>     >
>     >     William
>     >
>     >     William Sit
>     >     Professor Emeritus
>     >     Department of Mathematics
>     >     The City College of The City University of New York
>     >     New York, NY 10031
>     >     homepage: wsit.ccny.cuny.edu
>     >
>     >     ________________________________________
>     >     From: Camm Maguire <[hidden email]>
>     >     Sent: Friday, May 12, 2017 9:24 AM
>     >     To: William Sit
>     >     Subject: Re: [Axiom-developer] 20170401 sources
>     >
>     >     Greetings!
>     >
>     >     William Sit <[hidden email]> writes:
>     >
>     >     > Hi, Camm:
>     >     >
>     >     > Isn't it true to use %3F for "?" on path and url names for html? (other punctuations like space %20 are commonly used as well)? If true
>     then
>     >     there is no need to change function names ending with "?".
>     >     >
>     >
>     >     Exactly what freedom a lisp implementation has in defining wild
>     >     pathnames is an interesting question.  #'open must fail on a
>     >     wild-pathname.  clisp and sbcl (and gcl) both recognize '*' and '?' as
>     >     pathname wildcards.  If '?' is defined as non-wild, then of course
>     >     #'directory will not expand it in producing its output.
>     >
>     >     Take care,
>     >
>     >     =============================================================================
>     >     ------------------------------------------------------------------------------------------------------------------------
>     >     ---------------------------
>     >     Function WILD-PATHNAME-P
>     >
>     >     Syntax:
>     >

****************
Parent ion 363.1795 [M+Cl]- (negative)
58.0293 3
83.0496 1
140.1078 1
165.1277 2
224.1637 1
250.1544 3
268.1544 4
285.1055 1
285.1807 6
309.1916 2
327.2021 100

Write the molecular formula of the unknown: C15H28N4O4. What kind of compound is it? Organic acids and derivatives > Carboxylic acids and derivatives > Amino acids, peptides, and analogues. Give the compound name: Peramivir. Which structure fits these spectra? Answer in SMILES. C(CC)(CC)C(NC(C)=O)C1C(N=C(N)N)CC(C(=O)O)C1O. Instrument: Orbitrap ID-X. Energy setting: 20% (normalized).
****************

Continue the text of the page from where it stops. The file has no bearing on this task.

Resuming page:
>     >     wild-pathname-p pathname &optional field-key => generalized-boolean
>     >
>     >     Arguments and Values:
>     >
>     >     pathname---a pathname designator.
>     >
>     >     Field-key---one of :host, :device :directory, :name, :type, :version, or nil.
>     >
>     >     generalized-boolean---a generalized boolean.
>     >
>     >     Description:
>     >
>     >     wild-pathname-p tests pathname for the presence of wildcard components.
>     >
>     >     If pathname is a pathname (as returned by pathname) it represents the name used to open the file. This may be, but is not required to be,
>     the
>     >     actual name of the file.
>     >
>     >     If field-key is not supplied or nil, wild-pathname-p returns true if pathname has any wildcard components, nil if pathname has none. If
>     >     field-key
>     >     is non-nil, wild-pathname-p returns true if the indicated component of pathname is a wildcard, nil if the component is not a wildcard.
>     >
>     >     Examples:
>     >
>     >      ;;;The following examples are not portable.  They are written to run
>     >      ;;;with particular file systems and particular wildcard conventions.
>     >      ;;;Other implementations will behave differently.  These examples are
>     >      ;;;intended to be illustrative, not to be prescriptive.
>     >
>     >      (wild-pathname-p (make-pathname :name :wild)) =>  true
>     >      (wild-pathname-p (make-pathname :name :wild) :name) =>  true
>     >      (wild-pathname-p (make-pathname :name :wild) :type) =>  false
>     >      (wild-pathname-p (pathname "s:>foo>**>")) =>  true ;Lispm
>     >      (wild-pathname-p (pathname :name "F*O")) =>  true ;Most places
>     >
>     >     Affected By: None.
>     >
>     >     Exceptional Situations:
>     >
>     >     If pathname is not a pathname, a string, or a stream associated with a file an error of type type-error is signaled.
>     >
>     >     See Also:
>     >
>     >     pathname, logical-pathname, Section 20.1 (File System Concepts), Section 19.1.2 (Pathnames as Filenames)
>     >
>     >     Notes:
>     >
>     >     Not all implementations support wildcards in all fields. See Section 19.2.2.2.2 (:WILD as a Component Value) and Section 19.2.2.3
>     (Restrictions
>     >     on
>     >     Wildcard Pathnames).